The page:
With the trial bore completed, measured and measured again, I thought I’d try pressing it in. I put the bearing in the freezer over night, and warmed up the ally in the oven.
The bearing went in very easily and grabbed itself tight when everything came to a constant room temperature. The bearing is reassuring tight, but still runs freely – I’m happy with that. Even Bob said well done!
Onto the rod itself next for the final article. When I’ve got somewhere near I’ll press the bearing out of the test piece. (Or saw it out). As long as I can reliably repeat the process, I’ll have a finished rod 🙂
So far, so good – although it’s a slow process. Getting to grips with a new boring tool and machine takes a while. The tools seem to be working well, I’m getting a lovely finish on the finest feed and the bore size corresponds to the graduation marks.
I’m starting to hate aluminium swarf though, it gets everywhere! I can only take a 25 thou cut, so opening the bore from half an inch to 80mm (3.149") is going to take a while. And when I’ve finished?
Start again on the real job, the conrod!!
I have a couple of weeks off work, still during lockdown so I’m hoping to get some time in the shed. One job I’ve been putting off is boring the big end of the conrod.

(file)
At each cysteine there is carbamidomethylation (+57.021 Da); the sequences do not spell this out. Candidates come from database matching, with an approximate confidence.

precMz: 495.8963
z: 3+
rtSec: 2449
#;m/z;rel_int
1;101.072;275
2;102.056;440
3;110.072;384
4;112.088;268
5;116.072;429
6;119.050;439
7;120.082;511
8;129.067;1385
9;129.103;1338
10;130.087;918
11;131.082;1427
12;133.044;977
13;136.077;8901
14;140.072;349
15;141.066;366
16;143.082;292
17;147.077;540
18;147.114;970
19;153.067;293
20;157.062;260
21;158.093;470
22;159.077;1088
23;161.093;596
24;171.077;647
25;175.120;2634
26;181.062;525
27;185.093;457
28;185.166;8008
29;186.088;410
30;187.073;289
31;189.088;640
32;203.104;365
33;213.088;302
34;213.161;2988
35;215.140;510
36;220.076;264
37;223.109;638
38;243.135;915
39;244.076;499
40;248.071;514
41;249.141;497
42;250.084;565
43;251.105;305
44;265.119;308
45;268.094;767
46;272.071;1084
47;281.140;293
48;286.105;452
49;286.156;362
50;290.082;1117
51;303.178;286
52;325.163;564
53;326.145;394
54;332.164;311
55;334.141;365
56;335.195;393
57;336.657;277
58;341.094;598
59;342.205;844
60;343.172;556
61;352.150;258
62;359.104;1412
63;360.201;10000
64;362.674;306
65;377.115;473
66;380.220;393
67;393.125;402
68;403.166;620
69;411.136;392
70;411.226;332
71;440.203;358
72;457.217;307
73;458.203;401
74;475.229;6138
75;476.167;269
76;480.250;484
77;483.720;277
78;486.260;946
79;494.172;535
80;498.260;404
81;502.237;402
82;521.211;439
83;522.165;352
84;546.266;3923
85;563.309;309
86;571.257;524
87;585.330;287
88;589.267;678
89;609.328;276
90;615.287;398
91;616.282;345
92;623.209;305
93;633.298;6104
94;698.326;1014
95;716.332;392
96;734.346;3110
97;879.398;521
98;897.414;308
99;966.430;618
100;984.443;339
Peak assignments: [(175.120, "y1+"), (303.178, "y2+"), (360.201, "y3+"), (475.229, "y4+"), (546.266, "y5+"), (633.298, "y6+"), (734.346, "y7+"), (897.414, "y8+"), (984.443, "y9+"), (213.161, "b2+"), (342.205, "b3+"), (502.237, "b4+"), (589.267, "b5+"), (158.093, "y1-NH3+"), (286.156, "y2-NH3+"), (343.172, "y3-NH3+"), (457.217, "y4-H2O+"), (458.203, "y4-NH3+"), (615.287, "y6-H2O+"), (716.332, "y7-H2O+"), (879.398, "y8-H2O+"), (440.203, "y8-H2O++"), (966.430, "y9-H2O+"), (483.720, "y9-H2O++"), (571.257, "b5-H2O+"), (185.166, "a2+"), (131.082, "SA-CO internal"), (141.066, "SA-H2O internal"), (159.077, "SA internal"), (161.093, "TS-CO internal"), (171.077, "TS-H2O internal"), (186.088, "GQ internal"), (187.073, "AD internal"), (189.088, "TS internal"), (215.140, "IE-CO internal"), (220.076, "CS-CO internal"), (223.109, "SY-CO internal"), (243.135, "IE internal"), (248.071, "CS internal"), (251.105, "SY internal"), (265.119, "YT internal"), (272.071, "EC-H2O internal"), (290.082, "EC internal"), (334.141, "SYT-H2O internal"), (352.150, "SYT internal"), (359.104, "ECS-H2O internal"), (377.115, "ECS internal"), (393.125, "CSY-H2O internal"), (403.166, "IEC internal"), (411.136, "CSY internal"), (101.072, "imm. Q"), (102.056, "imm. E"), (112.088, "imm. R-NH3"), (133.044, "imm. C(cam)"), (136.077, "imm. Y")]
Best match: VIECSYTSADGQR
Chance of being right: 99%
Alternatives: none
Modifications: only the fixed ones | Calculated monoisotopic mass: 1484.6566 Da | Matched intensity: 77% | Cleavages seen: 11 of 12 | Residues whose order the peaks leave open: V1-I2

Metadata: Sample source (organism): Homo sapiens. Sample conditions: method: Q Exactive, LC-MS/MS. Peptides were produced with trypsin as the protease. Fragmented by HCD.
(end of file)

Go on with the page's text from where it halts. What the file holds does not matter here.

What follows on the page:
A lot of work has gone into it so far, mostly by Bob, so I don’t want to mess it up and have to start again. I’m using the Bridgeport as it has a power feed to the quill.
The rod is too big to turn on the lathe, so boring from the top is the best option. I’ve setup a test piece so I can check out the boring tools that came with the mill.
A good result would be to get the bearing pressed in before I have to start work again. Stay safe everyone 🙂
Here’s a youtube video of the CNC conversion on the Bridgeport. Saves me a load of typing!
I decided not to motorize the handle that lifts the knee. I’d need an enormous motor for starters, and stepper motors don’t go much over 4nm. The weight of the table, cross slide etc. presents the first problem.
The second issue is the handle driving the knee, which exits at an angle (not perpendicular) with no end cap on it. The mill would have to be accurately drilled and tapped, in situ, to mount the motor. Lots of problems to overcome.
Instead I’m driving the quill to achieve my Z axis. I’m limited to 4" of CNC travel, which should be enough. I can also manually drive the Knee. I went for the largest pulley to get the most torque and steps per mm.
Mounting the motor for the Z was a bit of a faff, but I’m there now. Just a case of calibration and fine tuning now 🙂
I rescued 16 plastic boxes from work before Christmas during an office clearout. They were destined for the bin!
Just the right size to mount three microstep motor drivers in and an Arduino running GRBL. Neat!
The more observant will notice the Z axis controller is wired. These drivers will fry themselves without a load from a motor, so yes, the Z axis is also done!